Custom Tooled Vibratory Feeder Bowls
The Art of Bowl Tooling
Each time ADI looks at a custom vibratory feeding project, several people may be asked for their opinion on ways to orient a part. One person or technician designs engineered obstacles known as tooling. Others listen to and often implement suggestions from the people who install the bowl tooling. All of these people have learned over the years what to expect from parts under vibration.
ADI is eager to provide you with a quote on tooling, repairing or redesigning a stainless steel vibratory bowl. For more than five decades, ADI has applied the art of bowl fabrication and tooling. During that period of time, people have tried to make bowl tooling a predictable science. As of this date, no definitive work on bowl tooling exists. Trial and error is still a part of the tooling process.
Tooled Vibratory Bowls
These bowls are typically integrated into complete Parts Feeding Systems. Visit this section for additional information and exemplary systems.
This vibratory feeder bowl is fabricated from stainless steel and lined with a protective coating to enhance durability and dampen sound levels. The line of feed is reduced to a single lane of travel and then 'hung' by its head and exits the bowl. The vibratory bowl will feed over 140 parts per minute.
This fabricated bowl consists of five tracks that collectively feed over 1600 parts per minute. The bowl feeder also serves as a sorter. Bullet primers are dumped into the bowl which occasionally contain excess parts that need to be removed prior to the assembly machine. The excess parts are removed from the bowl by discriminate tooling.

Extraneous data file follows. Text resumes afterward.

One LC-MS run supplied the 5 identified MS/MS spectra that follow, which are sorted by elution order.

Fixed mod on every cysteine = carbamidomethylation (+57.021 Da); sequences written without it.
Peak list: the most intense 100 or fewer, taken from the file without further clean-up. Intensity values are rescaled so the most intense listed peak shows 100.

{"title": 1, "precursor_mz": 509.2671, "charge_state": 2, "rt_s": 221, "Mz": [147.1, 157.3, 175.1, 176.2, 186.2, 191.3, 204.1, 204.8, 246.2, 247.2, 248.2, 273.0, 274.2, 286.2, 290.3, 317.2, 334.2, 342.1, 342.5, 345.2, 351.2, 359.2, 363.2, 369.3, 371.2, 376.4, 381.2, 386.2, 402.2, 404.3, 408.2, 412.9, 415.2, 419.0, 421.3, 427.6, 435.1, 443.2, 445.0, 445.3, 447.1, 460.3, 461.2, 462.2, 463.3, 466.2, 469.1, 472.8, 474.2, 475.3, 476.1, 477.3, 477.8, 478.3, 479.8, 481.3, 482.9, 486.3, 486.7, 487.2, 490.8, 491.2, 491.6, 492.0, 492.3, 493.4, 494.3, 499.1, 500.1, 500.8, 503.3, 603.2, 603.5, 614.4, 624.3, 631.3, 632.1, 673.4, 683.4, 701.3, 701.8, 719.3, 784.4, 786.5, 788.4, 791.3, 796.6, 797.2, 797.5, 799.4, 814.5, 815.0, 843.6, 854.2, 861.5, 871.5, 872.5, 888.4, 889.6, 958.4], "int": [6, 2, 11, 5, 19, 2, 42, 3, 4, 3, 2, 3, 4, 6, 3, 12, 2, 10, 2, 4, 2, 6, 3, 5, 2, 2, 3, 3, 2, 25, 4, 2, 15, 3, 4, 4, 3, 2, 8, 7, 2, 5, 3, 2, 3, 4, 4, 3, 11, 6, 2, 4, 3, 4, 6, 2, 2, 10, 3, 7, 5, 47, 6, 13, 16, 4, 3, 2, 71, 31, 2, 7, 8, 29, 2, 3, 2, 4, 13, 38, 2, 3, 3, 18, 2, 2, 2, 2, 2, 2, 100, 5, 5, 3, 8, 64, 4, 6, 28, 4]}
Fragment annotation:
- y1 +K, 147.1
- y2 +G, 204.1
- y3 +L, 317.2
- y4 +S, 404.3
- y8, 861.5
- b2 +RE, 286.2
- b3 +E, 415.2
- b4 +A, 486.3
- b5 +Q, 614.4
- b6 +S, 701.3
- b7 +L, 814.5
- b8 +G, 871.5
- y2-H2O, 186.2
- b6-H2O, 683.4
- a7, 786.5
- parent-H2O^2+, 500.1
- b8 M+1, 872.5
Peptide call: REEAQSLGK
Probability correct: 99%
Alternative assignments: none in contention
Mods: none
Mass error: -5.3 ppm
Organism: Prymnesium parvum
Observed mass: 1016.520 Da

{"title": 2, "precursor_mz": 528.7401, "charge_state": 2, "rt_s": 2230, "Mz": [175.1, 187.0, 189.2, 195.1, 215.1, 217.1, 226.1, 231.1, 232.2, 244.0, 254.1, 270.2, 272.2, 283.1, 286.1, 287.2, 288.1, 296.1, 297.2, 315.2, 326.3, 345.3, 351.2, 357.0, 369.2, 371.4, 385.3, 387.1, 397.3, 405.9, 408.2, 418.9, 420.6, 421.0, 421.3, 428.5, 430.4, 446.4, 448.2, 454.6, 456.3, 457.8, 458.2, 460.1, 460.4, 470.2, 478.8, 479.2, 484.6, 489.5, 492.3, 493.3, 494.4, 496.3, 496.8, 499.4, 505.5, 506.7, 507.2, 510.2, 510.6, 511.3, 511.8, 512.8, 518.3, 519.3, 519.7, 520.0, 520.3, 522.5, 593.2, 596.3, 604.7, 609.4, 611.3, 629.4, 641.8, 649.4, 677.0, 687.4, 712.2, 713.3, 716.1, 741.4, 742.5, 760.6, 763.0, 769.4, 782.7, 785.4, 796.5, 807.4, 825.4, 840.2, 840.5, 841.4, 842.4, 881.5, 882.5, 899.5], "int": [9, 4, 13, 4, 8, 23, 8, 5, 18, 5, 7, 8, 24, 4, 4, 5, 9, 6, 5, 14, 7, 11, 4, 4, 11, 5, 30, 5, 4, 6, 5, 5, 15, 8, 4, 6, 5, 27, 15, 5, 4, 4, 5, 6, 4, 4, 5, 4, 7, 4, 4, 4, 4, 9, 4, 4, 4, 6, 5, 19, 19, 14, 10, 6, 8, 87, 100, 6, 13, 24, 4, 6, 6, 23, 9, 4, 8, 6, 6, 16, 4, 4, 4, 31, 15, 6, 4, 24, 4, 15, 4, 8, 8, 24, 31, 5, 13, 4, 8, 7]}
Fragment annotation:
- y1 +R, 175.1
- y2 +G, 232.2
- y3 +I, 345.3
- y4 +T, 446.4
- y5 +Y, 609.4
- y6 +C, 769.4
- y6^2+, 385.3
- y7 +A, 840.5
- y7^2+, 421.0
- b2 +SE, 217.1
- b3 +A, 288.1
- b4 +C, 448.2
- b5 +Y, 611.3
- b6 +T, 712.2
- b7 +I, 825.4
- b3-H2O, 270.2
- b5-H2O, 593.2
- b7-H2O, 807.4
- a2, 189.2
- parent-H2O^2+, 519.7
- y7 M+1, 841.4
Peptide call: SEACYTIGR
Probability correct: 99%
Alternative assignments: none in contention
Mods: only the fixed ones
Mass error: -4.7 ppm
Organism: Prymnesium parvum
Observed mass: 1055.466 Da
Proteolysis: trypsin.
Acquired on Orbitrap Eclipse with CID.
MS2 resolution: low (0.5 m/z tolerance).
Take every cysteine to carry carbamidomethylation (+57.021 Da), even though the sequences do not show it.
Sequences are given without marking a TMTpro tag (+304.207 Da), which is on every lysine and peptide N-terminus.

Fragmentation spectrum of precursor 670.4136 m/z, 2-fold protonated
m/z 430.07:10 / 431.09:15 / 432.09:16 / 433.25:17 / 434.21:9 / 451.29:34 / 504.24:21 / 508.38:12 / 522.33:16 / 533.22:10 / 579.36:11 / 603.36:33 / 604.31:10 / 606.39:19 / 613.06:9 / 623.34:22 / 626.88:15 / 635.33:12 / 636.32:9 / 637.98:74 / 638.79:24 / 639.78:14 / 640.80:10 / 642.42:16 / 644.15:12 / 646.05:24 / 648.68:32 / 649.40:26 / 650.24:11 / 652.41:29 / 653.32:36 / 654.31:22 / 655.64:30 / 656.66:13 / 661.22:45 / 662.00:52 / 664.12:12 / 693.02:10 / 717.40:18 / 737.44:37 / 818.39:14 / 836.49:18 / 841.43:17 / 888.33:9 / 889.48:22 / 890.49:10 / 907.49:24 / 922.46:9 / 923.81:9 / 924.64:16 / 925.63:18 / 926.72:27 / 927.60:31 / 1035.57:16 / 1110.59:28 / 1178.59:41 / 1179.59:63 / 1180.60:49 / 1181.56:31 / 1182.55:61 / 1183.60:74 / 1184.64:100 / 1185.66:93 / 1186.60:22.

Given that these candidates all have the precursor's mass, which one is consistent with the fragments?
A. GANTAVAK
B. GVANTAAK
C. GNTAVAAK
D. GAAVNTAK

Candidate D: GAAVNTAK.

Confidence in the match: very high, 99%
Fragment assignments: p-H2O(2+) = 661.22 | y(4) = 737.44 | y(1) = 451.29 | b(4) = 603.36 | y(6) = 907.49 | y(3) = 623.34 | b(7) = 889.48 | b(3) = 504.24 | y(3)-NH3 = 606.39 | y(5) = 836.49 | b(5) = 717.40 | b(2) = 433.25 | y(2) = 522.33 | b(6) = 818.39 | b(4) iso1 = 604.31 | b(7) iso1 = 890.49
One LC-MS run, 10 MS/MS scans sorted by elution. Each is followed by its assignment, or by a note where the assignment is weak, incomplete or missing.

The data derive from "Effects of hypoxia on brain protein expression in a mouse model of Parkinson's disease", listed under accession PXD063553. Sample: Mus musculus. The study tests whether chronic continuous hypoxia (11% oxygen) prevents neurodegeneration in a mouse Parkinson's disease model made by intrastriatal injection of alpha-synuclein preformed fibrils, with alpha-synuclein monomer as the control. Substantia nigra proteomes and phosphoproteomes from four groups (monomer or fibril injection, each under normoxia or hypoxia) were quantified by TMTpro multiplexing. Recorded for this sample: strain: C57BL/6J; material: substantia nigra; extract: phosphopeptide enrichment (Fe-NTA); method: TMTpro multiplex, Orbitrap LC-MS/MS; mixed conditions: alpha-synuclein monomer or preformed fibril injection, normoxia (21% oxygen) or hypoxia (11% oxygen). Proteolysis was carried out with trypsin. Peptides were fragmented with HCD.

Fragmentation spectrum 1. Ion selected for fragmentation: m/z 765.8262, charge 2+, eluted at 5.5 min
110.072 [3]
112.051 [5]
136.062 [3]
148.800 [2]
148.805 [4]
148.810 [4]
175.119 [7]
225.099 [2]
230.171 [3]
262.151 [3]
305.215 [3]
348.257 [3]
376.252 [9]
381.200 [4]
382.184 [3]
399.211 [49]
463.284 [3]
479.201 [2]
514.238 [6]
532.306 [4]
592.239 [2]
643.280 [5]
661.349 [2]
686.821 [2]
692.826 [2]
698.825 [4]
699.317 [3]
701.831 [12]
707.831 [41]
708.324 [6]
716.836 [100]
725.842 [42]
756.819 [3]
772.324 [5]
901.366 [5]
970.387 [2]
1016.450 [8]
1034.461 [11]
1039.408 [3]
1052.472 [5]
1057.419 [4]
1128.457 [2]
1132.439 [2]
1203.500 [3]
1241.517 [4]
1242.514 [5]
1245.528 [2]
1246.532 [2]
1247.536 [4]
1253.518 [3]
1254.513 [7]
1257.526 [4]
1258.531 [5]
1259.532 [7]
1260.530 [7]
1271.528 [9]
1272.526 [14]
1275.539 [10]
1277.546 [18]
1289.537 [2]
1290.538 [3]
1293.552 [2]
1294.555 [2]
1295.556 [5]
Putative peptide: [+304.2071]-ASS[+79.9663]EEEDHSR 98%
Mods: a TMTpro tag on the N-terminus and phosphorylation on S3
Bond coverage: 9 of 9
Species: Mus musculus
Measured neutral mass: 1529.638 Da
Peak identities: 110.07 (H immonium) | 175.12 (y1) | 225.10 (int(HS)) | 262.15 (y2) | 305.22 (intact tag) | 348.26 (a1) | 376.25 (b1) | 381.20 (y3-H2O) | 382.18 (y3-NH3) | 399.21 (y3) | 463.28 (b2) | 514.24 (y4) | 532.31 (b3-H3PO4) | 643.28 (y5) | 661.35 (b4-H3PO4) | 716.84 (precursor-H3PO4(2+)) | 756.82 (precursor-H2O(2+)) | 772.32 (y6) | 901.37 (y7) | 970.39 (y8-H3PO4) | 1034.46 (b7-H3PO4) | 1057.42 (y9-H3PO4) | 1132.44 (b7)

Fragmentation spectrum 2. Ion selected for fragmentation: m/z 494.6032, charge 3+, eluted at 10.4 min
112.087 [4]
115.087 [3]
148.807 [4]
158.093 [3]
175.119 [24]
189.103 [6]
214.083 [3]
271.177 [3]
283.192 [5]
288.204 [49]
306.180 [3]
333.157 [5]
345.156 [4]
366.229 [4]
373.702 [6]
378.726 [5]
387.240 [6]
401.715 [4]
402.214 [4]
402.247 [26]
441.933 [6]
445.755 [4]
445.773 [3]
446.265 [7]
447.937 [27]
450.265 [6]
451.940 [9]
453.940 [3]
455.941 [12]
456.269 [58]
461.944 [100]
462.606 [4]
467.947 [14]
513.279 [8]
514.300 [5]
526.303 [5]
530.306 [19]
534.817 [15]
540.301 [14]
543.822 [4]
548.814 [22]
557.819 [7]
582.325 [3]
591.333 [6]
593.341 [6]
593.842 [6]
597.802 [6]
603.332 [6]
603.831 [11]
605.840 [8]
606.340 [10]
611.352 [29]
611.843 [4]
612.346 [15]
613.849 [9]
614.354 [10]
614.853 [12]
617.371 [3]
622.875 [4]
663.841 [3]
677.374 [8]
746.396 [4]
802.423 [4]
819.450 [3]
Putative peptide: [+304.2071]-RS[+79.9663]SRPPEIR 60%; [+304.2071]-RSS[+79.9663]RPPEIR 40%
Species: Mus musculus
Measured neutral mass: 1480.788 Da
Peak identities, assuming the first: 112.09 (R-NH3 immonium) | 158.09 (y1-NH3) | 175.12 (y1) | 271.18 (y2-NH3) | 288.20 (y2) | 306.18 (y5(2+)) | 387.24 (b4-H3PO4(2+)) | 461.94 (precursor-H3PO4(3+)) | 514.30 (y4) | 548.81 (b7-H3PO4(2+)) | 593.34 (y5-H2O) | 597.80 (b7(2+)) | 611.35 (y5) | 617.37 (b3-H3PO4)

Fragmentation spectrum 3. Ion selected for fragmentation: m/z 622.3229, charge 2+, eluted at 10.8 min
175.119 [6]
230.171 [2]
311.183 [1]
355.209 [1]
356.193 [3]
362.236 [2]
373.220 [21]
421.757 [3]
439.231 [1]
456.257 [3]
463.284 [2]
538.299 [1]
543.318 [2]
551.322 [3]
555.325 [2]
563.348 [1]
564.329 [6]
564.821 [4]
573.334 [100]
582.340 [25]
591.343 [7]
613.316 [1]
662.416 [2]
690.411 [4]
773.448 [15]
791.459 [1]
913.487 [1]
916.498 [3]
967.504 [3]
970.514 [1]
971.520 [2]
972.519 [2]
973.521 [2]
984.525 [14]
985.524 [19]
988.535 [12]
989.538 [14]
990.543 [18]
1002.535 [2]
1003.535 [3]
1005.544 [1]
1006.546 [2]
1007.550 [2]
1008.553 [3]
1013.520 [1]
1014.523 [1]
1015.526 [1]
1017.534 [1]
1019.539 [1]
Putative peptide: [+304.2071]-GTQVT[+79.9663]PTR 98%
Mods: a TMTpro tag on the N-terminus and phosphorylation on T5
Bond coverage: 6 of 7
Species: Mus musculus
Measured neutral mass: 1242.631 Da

This pharmaceutical grade straight wall stainless steel vibratory bowl is designed to feed caps at the rate of 50 per minute. There are no air assists which greatly reduces vibratory feeder operational costs.
This stainless steel vibratory bowl features some of the most common tooling techniques found in feeding applications including a wiper, spill off, a hold down and a wrap-around track.
This feeder was constructed of dimpled stainless steel to reduce the coefficient of friction between the products it was feeding and the bowl's surface. This technique is commonly associated with feeding sticky parts while it also meets FDA requirements.
A straight wall stainless steel vibratory feeding bowl was best suited to feed this switch. The bowl is constructed of 12 gauge stainless steel. The number of track layers, which serve a storage function, is often determined by the amount of product needed on demand or feed rate.
The inner bottom of this bowl has been lined with rubber to reduce damage from impact. The track was lined with Brushlon ™ which serves multiple purposes; it provides a directional coefficient of friction as well as reduces noise levels.
This stainless steel bowl utilized dual tracks to reach required feed rates. The conveyor system is controlled by a series of sensors and moves on demand based on the needs of the assembly machine it feeds. A level control switch controls a hopper to maintain a consistent level of parts.
This stainless steel vibratory feeder bowl and tooling